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I-10: Ten Things to Know in New Orleans this Week (Nov. 15, 2016)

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1. JINDAL TO TRUMP'S CABINET?
A Wall Street Journal report last week about President-elect Donald Trump's transition team and potential cabinet included one very familiar name: Gov. (and former presidential candidate) Bobby Jindal. Jindal, of course, headed the Louisiana Department of Health and Hospitals at age 24, a position to which he was appointed by then-Gov. Mike Foster. As governor, Jindal emerged as a national voice against the Affordable Care Act (ACA), which Trump has vowed to repeal.

  During his abortive bid for the GOP presidential nomination, Jindal put forward several plans, including one on health care, which includes planks on cross-state health insurance plans, cracking down on fraud, establishing health savings accounts and several anti-abortion measures, including "strengthening conscience protections for businesses and medical providers." Much of this is in line with what Trump promised to do in his first 100 days in office, including a full repeal of the ACA, the establishment of health savings accounts and letting states manage Medicaid funds.

  Throughout his own presidential campaign, Jindal slammed Trump relentlessly, calling him (among other things) "a narcissist and an egomaniac," and "a shallow, unstable narcissist" and said Trump looked like he had "a squirrel sitting on his head."

2. Quote of the week
"We're going to have one party ruling this country, and Obamacare is done." — Democratic pundit and Clinton family ally James Carville, summing up last week's election results on MSNBC. Carville added, "The diplomatic and financial consequences. ... I hate to say it, but I hope, please God, let me be wrong."

3. Kennedy, Campbell head to Senate runoff Dec. 10
From the earliest returns in the U.S. Senate race, it was clear state Treasurer John Neely Kennedy would be advancing to the Dec. 10 runoff. In a second tier below him, U.S. Rep. Charles Boustany and Public Service Commissioner Foster Campbell jostled for second, with Campbell ultimately placing in the runoff. Campbell is a Democrat; Kennedy a Republican. The final total: 25 percent for Kennedy, 17 percent for Campbell. Boustany came in a close third at 15 percent.

  Also no surprise: U.S. Reps. Steve Scalise and Cedric Richmond were re-elected to their respective District 1 and District 2 seats with only token opposition.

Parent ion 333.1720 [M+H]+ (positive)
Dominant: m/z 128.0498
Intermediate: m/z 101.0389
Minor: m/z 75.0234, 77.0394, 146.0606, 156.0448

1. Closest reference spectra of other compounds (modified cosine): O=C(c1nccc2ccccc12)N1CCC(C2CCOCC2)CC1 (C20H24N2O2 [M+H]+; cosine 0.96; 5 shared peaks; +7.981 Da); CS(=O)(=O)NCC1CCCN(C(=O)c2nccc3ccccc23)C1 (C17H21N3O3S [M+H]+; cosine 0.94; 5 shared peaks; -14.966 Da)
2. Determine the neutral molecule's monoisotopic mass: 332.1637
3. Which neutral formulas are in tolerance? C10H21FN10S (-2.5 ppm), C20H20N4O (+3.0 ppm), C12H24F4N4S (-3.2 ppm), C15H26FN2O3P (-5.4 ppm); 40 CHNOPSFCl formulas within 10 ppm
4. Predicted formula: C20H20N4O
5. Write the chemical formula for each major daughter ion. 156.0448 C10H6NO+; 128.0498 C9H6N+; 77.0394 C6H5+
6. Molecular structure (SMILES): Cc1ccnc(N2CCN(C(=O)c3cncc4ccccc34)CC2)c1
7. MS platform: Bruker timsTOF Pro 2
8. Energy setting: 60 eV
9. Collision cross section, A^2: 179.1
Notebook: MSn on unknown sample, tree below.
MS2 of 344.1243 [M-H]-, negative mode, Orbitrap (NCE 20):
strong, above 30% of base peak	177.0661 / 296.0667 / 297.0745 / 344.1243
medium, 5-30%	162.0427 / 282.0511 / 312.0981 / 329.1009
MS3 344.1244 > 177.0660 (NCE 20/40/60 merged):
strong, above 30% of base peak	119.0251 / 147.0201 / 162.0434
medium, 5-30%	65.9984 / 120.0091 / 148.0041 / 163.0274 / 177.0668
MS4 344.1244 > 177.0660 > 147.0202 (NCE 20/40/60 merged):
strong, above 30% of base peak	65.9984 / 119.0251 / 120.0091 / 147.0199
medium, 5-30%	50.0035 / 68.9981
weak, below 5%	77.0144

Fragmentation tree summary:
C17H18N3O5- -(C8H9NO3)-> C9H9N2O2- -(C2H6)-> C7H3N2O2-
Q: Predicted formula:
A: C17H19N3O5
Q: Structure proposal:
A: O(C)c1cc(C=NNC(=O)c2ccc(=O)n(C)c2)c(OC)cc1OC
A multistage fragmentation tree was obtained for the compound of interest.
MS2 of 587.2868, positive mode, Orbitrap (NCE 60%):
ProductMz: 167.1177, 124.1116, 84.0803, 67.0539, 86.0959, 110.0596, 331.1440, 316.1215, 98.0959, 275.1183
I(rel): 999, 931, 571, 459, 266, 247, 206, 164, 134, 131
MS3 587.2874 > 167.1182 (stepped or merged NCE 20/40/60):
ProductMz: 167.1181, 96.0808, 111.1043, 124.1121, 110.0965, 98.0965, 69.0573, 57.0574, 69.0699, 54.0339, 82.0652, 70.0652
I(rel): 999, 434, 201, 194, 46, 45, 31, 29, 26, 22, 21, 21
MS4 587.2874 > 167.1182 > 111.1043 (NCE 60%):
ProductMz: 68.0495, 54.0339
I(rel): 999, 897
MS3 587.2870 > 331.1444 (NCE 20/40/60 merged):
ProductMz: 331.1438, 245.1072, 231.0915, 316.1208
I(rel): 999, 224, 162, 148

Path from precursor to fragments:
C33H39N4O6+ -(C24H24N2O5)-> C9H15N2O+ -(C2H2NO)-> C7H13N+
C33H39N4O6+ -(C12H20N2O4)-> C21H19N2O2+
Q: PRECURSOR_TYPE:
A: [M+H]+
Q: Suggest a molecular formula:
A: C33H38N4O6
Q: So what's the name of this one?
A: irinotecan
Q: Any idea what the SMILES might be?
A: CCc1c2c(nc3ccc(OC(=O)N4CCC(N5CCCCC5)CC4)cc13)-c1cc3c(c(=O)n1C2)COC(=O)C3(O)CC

4. Managing 'the hotel next door'
As New Orleans officials update the city's laws regulating short-term rentals, the city will begin staffing a department to oversee enforcement and permitting. The city's Department of Safety and Permits previewed the new Short Term Rental Administration during a budget hearing before the New Orleans City Council Nov. 7. The department will have a manager, four inspectors and two IT staffers, positions that will be filled by next month. Short-term rental listings companies like Airbnb have agreed to share their data with the city, and the city will begin contacting listings owners in January. City officials, using a timeline that puts the rules in place by April 1, 2017, will plan for the short-term rental administration staff to begin issuing licenses and permits.

5. Bike sharing coming next year
New Orleans will begin a bike-sharing program in late 2017. Earlier this month, the New Orleans City Council approved a plan for New York-based Social Bicycles to build up to 70 stations with 700 bikes that can be rented out and returned to other stations around town. New Orleans Chief Administrative Officer Jeff Hebert expects the company to roll out fee plans on monthly and daily rates, with a $20 annual rate for lower-income residents. A $15 monthly plan will allow up to one hour of use a day; hourly rentals will be set at $8. The city plans to collect 2 percent of all revenues above $2,500 for each bike.

6. Shelter numbers